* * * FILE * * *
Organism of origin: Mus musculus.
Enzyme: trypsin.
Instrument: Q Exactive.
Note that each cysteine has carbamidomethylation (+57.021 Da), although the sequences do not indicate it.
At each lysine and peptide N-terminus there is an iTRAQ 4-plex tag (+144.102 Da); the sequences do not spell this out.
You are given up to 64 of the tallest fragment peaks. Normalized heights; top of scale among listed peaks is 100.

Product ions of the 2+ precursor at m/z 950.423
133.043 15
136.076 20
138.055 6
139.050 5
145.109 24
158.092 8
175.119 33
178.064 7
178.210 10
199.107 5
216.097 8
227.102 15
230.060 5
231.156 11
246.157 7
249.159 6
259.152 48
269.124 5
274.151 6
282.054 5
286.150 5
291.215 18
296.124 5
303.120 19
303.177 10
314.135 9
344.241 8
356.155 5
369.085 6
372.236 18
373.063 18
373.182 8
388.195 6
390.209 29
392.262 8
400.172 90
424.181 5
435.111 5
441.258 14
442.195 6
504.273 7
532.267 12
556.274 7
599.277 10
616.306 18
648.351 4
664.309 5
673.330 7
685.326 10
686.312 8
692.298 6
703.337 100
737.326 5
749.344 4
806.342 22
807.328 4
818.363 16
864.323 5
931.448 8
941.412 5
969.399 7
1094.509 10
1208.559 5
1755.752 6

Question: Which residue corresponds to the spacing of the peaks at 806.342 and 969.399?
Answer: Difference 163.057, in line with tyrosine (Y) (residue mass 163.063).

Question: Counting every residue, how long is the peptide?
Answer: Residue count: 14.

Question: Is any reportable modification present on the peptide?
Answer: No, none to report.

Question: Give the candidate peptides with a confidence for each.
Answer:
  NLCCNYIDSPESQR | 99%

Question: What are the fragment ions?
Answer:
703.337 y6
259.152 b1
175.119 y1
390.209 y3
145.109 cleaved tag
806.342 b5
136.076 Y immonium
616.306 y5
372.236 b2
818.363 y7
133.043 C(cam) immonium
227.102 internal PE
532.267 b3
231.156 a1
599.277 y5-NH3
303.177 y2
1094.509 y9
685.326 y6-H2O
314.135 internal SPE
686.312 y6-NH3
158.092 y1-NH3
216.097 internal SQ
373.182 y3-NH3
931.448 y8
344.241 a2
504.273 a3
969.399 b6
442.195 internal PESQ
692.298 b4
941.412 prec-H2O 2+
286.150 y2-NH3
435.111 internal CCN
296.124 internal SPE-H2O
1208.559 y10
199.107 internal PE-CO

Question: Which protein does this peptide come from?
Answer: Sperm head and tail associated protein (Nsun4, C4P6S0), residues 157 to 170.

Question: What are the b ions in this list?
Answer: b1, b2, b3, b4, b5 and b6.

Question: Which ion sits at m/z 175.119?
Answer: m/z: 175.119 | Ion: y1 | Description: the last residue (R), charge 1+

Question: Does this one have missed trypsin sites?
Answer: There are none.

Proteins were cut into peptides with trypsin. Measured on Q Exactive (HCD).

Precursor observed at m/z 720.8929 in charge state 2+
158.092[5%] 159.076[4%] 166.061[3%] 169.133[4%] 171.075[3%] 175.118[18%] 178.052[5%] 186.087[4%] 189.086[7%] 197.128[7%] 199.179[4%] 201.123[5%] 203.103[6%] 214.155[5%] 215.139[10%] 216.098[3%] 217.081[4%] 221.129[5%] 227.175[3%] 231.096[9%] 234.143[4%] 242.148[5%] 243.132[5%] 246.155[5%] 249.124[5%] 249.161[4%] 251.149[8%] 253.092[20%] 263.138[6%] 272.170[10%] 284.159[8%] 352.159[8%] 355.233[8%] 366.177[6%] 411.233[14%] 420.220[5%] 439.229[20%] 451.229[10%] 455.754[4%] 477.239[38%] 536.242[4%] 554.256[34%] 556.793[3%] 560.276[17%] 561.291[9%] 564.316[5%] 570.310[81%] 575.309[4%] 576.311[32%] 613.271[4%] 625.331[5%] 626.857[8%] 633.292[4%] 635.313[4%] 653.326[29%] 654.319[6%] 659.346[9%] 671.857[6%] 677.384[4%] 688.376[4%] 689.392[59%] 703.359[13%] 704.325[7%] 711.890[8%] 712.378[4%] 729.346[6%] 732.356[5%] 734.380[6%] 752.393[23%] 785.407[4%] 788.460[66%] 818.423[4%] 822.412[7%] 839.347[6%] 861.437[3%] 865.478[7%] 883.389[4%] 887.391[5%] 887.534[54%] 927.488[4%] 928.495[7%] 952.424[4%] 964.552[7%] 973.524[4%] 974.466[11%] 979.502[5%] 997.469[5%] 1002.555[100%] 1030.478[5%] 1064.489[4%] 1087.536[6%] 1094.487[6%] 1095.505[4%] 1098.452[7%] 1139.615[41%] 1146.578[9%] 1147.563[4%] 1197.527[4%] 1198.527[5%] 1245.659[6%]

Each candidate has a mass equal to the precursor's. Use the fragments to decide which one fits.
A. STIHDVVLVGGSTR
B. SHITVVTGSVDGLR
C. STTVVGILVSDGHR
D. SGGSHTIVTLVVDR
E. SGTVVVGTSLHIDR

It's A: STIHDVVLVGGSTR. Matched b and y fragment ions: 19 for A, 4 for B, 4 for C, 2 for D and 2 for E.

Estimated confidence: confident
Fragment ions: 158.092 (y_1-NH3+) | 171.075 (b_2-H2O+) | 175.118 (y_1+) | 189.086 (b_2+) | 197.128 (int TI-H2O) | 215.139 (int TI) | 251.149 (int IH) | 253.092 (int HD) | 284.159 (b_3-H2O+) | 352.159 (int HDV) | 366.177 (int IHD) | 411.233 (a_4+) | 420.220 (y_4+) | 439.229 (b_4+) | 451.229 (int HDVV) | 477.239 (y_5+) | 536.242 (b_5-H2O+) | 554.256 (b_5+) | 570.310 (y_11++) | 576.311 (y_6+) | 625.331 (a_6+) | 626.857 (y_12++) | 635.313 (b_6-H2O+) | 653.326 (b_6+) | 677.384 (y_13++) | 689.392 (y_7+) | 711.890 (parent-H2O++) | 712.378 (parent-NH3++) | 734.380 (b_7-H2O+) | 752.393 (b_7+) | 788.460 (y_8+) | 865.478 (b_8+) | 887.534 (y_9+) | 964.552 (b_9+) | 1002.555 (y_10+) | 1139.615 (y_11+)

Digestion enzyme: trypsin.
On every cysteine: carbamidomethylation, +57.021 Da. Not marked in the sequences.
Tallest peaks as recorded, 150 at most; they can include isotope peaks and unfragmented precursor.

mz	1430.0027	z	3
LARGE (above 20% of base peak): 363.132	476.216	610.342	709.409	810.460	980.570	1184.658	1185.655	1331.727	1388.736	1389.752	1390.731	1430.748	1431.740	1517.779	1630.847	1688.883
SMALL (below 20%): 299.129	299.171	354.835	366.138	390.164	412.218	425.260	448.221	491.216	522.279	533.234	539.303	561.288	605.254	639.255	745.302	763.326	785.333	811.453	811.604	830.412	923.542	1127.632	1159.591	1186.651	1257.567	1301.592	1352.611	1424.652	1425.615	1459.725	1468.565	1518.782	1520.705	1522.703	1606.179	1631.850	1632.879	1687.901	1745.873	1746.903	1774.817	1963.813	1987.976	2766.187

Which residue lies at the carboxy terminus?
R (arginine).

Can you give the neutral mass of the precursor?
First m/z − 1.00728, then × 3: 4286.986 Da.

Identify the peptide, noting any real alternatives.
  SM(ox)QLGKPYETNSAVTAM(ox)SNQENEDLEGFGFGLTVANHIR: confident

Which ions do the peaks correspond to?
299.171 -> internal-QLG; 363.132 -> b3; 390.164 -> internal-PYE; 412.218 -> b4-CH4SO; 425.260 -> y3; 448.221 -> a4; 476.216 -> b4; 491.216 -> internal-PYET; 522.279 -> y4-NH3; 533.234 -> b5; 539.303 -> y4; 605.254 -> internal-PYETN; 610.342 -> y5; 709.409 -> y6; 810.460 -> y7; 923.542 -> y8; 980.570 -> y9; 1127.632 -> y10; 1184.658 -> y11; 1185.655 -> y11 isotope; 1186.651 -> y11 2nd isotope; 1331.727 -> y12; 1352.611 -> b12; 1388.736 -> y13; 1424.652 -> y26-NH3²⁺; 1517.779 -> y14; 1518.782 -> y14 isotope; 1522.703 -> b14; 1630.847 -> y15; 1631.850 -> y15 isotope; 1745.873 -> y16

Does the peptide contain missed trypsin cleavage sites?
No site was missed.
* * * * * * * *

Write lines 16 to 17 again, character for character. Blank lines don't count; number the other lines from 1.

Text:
178.210 10
199.107 5